The Next Graceland? No Chance.
A top executive overseeing Neverland Ranch tells The Daily Beast’s Gerald Posner it will not become a public Michael Jackson museum, and that the real-estate firm already turned down a $100 million private offer.
A top executive overseeing Neverland Ranch tells The Daily Beast’s Gerald Posner it will not become a public Michael Jackson museum, and that the real-estate firm has received private bids from several billionaires, and has already turned down a $100 million private offer.
Neverland as the new Graceland? Although many Michael Jackson fans might love the concept, The Daily Beast has learned that it definitely is not going to happen. I spoke to a senior executive at Colony Capital, who is intimately involved in overseeing Neverland, but was not authorized to speak on the record. He revealed—for the first time—that since Jackson’s death the company has received several private bids for the 2,600-acre ranch property. The top offer so far? An even $100 million. “All of the offers are from individual billionaires,” the Colony executive told me. “Neverland is not going to be sold to a corporation and become a company retreat.”
Colony became Neverland’s owner in 2008 when it purchased the $24.5 million in debt on the property from the Fortress Investment Group, which was threatening to foreclose. Colony’s owner, Tom Barrack, a California billionaire who made his fortune buying up bad real-estate loans from troubled S&Ls in the 1980s, was personally asked by Jackson to save his home.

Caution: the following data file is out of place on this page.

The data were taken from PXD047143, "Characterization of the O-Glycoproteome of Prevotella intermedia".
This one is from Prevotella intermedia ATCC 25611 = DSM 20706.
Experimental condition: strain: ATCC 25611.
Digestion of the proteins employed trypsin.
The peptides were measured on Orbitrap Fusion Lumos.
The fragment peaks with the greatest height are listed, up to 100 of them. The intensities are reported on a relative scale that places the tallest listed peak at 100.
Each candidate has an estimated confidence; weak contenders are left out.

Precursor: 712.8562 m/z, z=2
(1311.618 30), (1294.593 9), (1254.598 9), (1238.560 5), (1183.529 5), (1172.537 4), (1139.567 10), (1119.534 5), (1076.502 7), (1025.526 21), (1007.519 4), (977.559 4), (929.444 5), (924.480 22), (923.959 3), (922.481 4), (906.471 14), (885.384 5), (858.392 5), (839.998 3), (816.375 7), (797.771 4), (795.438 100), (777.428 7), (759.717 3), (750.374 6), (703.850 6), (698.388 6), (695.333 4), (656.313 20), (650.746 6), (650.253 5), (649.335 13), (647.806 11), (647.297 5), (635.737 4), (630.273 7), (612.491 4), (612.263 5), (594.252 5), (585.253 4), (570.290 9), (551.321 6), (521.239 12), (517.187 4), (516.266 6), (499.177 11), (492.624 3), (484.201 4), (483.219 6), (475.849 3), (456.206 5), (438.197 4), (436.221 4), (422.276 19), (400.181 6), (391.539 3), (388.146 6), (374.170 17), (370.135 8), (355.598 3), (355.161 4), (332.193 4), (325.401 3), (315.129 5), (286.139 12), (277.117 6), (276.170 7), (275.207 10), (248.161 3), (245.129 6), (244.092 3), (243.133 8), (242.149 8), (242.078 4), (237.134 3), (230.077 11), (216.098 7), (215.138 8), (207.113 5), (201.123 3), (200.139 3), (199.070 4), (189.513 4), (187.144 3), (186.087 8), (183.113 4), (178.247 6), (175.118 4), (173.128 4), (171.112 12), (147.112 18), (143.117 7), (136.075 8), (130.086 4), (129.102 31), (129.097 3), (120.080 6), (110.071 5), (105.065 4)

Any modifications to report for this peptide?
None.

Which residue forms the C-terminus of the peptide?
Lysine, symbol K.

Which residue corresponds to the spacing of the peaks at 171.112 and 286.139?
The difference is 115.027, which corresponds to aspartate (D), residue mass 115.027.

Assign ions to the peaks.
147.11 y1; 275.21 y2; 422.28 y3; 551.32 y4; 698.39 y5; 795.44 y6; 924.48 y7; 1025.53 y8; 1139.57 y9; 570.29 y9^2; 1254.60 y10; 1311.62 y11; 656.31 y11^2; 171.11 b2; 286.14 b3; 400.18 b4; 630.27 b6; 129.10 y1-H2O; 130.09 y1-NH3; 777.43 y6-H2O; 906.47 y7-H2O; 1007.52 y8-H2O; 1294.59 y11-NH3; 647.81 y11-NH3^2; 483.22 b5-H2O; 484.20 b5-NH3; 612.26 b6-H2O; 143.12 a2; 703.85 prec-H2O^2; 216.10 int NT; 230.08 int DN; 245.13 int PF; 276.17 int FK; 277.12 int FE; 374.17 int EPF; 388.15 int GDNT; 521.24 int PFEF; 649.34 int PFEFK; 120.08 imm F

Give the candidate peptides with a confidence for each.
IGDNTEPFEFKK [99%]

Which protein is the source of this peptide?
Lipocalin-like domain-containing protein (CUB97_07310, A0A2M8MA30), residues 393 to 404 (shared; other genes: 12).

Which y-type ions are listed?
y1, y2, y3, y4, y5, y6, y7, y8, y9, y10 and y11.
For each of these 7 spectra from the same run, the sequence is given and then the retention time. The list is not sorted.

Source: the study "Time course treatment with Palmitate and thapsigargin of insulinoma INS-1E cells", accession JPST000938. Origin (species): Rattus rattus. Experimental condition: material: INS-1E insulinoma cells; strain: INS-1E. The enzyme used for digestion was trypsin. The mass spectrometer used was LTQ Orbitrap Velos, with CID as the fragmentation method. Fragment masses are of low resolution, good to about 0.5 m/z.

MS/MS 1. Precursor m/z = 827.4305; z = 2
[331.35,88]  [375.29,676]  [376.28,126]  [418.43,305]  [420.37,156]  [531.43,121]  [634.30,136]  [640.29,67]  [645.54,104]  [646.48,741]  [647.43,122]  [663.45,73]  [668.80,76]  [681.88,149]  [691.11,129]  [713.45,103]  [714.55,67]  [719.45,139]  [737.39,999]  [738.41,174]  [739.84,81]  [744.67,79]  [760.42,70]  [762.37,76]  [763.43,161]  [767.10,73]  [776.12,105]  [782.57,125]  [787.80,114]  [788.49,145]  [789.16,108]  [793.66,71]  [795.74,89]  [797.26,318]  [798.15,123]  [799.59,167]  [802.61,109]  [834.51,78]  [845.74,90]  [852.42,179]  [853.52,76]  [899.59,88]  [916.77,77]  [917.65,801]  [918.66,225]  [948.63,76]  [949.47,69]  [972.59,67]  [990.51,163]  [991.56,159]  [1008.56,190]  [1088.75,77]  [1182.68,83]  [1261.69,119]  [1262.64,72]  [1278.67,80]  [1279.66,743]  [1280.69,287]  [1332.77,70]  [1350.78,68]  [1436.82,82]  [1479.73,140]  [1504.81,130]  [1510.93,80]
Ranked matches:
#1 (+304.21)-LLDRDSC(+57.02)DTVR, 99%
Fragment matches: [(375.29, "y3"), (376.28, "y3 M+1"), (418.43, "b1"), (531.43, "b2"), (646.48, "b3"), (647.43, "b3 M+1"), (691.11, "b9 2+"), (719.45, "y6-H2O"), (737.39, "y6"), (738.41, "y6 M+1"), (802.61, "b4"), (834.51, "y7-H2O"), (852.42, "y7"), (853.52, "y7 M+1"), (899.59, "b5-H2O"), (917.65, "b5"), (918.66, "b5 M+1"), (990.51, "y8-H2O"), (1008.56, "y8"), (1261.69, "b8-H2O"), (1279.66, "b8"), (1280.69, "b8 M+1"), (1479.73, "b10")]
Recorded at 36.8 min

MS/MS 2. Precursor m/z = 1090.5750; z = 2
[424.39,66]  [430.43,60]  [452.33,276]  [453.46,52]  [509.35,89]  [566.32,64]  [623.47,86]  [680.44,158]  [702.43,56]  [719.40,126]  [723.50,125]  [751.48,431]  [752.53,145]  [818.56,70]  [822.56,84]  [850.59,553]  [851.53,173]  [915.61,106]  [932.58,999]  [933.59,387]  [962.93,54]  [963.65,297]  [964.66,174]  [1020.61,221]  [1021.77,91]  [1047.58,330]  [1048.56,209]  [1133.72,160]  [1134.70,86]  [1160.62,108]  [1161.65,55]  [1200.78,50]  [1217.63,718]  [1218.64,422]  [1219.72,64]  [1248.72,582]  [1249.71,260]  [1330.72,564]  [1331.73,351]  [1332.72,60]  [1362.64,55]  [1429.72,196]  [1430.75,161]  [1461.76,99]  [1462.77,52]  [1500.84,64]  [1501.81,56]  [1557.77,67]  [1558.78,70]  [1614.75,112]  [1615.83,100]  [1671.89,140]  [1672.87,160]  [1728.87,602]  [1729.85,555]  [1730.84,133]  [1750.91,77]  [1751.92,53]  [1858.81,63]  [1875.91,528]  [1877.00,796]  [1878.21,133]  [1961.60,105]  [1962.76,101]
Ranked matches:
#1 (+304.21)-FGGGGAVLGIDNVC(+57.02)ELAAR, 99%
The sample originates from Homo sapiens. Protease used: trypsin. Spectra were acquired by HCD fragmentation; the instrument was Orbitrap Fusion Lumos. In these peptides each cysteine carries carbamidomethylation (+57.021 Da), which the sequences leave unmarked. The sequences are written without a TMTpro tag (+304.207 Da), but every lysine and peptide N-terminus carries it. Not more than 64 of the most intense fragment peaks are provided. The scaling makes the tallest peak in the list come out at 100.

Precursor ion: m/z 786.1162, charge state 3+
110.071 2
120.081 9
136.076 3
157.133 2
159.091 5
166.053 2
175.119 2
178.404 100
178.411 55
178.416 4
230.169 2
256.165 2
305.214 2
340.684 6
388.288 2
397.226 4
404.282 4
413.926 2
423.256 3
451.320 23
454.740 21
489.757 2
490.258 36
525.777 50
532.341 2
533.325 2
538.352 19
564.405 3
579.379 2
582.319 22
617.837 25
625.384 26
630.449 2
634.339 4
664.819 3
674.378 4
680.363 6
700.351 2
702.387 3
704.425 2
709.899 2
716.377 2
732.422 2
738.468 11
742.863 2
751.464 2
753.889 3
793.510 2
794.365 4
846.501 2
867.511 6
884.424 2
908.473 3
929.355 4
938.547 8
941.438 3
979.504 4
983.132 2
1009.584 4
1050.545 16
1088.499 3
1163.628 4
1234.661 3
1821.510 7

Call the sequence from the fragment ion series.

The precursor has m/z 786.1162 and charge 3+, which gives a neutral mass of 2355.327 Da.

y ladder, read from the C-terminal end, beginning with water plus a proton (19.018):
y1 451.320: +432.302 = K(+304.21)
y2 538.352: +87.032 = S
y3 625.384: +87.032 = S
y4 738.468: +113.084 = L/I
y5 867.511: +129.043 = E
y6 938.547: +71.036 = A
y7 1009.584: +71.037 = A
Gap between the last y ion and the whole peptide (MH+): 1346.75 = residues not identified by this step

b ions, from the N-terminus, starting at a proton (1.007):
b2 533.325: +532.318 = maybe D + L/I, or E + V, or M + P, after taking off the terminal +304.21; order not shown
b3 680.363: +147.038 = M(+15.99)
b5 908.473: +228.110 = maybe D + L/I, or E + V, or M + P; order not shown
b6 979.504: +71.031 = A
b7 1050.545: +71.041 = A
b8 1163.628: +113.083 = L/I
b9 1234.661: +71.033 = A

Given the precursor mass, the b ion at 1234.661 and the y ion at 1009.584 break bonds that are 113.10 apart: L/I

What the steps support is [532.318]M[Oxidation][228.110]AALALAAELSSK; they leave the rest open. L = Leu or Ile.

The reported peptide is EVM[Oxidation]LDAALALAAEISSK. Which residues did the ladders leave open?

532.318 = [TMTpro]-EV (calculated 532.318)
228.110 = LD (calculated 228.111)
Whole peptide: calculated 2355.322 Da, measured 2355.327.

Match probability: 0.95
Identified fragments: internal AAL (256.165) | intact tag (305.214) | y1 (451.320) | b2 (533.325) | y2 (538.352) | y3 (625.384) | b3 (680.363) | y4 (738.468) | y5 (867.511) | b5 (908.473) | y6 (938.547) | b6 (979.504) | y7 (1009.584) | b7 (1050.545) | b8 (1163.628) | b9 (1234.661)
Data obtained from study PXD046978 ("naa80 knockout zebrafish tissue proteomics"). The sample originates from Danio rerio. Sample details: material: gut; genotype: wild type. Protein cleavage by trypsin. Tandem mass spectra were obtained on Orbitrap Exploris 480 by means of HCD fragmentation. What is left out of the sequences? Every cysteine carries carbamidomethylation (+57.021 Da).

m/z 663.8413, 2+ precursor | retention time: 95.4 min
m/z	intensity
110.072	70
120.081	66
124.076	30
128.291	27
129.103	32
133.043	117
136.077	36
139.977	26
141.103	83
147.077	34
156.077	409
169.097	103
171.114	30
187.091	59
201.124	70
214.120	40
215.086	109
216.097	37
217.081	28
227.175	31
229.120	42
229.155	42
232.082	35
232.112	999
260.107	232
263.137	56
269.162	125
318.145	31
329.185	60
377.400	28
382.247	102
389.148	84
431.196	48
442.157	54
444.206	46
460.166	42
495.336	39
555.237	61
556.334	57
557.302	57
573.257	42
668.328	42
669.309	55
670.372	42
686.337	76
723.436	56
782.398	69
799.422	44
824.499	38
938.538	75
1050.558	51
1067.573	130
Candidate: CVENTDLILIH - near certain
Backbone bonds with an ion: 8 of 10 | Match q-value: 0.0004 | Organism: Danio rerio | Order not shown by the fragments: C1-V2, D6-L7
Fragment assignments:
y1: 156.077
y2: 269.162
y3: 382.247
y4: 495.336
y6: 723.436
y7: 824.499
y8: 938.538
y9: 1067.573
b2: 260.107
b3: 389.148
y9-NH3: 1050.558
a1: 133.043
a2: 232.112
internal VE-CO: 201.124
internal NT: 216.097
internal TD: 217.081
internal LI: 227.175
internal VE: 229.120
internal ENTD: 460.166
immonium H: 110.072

“If we just want to sell it—which is what we are going to do—[Jackson’s heirs] have no say, no rights.”
“We own the ranch,” the Colony executive explained, “subject to a profit participation for Michael. Our agreement was that we would get the first dollars that came out of any development, plus a nice return. Everything above that would get split, with the percentage moving in Michael’s favor as more money came in.”
When Jackson was alive, Colony had discussed the possibility of subdividing the property and selling off individual home sites, an idea the pop star strongly disliked.
Now with Michael gone, the Jackson estate inherits his rights under the Colony contract. “If we decided to change the look and feel of the place, they would have a say,” says the Colony exec. “So if we wanted to turn it into a museum and tribute to Michael, they would have to say yes. But if we just want to sell it—which is what we are going to do—they have no say, no rights.”
Colony briefly did consider the possibility of a Neverland-to-Graceland transformation. “It crossed everyone’s mind right away.” But architects and attorneys who did a fast study told them it was impossible due to the narrow two-lane access to the property, coupled with wealthy individual neighbors who would almost certainly oppose any commercial enterprise in their residential area. “Physically and logistically, we just couldn’t do it.” The Colony officer believes those hurdles would also bar any future owner from converting the ranch into a commercial shrine.
Is $100 million the right price? “We are in no rush,” says the Colony executive. “This is an appreciating asset. And there are people who have the money, and some of them will want to own the place that had belonged to Michael Jackson. I work for a billionaire who owns a similarly grand ranch. So I know that while there aren’t a lot of people who can afford this, the ones who can are finding us.”
Gerald Posner is the award-winning author of 10 investigative nonfiction bestsellers, ranging from political assassinations, to Nazi war criminals, to 9/11, to terrorism ( www.posner.com). Posner lives in Miami Beach with his wife, the author Trisha Posner.